That evening I rushed to the book exhibition after work, only to meet with a bitter disappointment: the duck book had vanished! I searched high and low, to no avail. Some like-minded browser had walked out with it. I was crestfallen! Evening after evening the book had winked at me from the shelf; conspired with the fan overhead to coyly flutter its cover at me; had eyes, it seemed, for me alone. I kicked myself for not foreseeing the inevitable outcome: the gnashing of teeth that is the fate of all who succumb to the coquette’s wiles. I walked out of the exhibition in a black mood.

After spending the next few days cursing my misplaced sense of financial prudence and discipline, I hit upon a plan. One of the hats I wear is that of teacher, and one of my students, a couple of generations downstream of me, had once told me that she found all her books on the Net, in response to my polite inquiry as to what books she read, and whether she’d visited the basement book exhibition (which, by the way, stocks a dazzling array of titles and has something for even the most jaded book lover). I told her that some of the books at the exhibition were rare, an observation she countered with the boast: “There’s no book I cannot get on the Net. Torrents …”

I’d considered buying a copy online, but the thought of paying up to ten times or more for something that had been in my grasp unleashed the skinflint in me. I buried my ethical reservations, and the next time I met her, asked if she could try and get me an electronic copy of the duck book, by hook or by crook. By now, I’d come to look at this as a battle of wits between me and the duck book, a battle I was determined to win. However, a couple of weeks later, she was forced to admit defeat. She had found all the books of Tom Robbins, except the duck book. She was as disappointed as I was, for a different reason: for once, the Internet god had failed her. As for me, my god had failed me — and not for the first time.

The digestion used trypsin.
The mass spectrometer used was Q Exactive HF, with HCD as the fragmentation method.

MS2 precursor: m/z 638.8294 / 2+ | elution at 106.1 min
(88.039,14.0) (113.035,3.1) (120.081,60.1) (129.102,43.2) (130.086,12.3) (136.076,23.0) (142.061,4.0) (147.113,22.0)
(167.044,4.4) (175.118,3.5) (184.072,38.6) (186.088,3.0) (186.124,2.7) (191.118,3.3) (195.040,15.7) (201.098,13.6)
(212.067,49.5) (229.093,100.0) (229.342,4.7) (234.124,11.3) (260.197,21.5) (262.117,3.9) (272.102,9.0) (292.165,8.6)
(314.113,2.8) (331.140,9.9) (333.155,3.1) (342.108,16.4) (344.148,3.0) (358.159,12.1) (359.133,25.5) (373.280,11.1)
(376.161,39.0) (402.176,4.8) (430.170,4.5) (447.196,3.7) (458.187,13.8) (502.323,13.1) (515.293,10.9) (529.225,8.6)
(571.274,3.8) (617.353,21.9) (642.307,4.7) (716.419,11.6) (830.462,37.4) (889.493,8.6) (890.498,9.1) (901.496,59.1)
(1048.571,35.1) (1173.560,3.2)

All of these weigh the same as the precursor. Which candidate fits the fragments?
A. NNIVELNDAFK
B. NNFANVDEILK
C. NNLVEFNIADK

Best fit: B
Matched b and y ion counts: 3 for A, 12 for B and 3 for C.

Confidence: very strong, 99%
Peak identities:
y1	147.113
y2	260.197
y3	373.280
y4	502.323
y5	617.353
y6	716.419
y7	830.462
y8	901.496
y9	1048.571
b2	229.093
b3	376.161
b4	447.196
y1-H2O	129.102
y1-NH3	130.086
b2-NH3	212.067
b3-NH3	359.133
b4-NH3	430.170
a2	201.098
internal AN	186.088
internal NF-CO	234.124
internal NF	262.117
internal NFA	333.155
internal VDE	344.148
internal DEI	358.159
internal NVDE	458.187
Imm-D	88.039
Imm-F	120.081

In the ensuing weeks, I managed to put the trauma behind me. I did buy a Tom Robbins novel as recompense for my loss, but it lay unopened on my bed; the duck book was my true love. I continued to scour the basement exhibition for must-haves, and the duck book, like an old flame, slowly faded from memory.

Then, last week, when I walked into the basement on a Saturday after depositing my sons in church for a Sunday School rehearsal, I spotted a pile of must-haves: abridged classics for young readers. Carrying the pile of books in my arms, I strolled over to the popular fiction section, and — WHAM! There was the duck book, on top of a pile of bestsellers, winking at me. I grabbed it with both hands before someone could preempt me, scattering the classics on the floor in the process. Upon further investigation, I found no fewer than three different editions of the duck book. I selected the one with the largest type.

I’d seen the book in the nonfiction section earlier. Now, someone had moved it to the popular fiction section. Tom Robbins was primarily a fiction writer, so this was a pardonable error. Also, I now realize this was probably why my student failed to locate the duck book on the Net: this nonfiction effort by Tom Robbins probably did not exist for most of his fans.

I plotted my next move carefully; there was yet one piece of unfinished business. For my next lecture I packed the duck book together with my usual lecture notes. I stopped my student-accomplice in the corridor, opened my bag, and brandished the duck book triumphantly under her nose.

Her eyes widened in surprise, her mouth formed a silent “O,” and she stood stock-still, frozen. I then delivered the coup de grace, hissing out the words through clenched teeth: “A book in hand is worth two on the Internet.”

That did it! She swayed on her heels, then slowly collapsed on the floor (doing a fair imitation of Orwell’s stricken elephant), but I was kind enough to interpose my shoe between her skull and the floor.

Update: I’ve just read this: http://www.hackwriters.com/RobbinsDS.htm. Oh, well, such is life. 🙂